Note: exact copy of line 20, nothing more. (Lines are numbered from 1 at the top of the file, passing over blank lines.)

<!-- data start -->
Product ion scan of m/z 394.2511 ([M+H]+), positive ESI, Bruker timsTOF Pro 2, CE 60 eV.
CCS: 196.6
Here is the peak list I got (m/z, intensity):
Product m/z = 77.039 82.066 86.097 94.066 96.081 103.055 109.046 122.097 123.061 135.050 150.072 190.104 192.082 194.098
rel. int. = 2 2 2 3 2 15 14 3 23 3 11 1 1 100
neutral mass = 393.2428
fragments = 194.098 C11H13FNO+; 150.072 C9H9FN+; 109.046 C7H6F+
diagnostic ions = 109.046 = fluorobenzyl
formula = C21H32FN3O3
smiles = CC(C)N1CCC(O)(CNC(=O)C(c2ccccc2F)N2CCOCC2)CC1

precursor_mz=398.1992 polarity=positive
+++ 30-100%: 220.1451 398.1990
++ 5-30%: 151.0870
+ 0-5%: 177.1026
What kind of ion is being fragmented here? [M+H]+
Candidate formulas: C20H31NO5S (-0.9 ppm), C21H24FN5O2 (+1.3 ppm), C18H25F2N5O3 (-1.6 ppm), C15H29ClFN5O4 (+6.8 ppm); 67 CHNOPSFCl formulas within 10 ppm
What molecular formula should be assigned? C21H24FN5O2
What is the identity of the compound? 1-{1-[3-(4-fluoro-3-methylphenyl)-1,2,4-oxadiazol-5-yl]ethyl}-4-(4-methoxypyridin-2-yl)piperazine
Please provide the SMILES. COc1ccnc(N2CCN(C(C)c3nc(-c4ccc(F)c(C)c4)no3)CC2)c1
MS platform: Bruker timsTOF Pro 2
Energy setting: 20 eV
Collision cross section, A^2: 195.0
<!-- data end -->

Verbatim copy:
MS platform: Bruker timsTOF Pro 2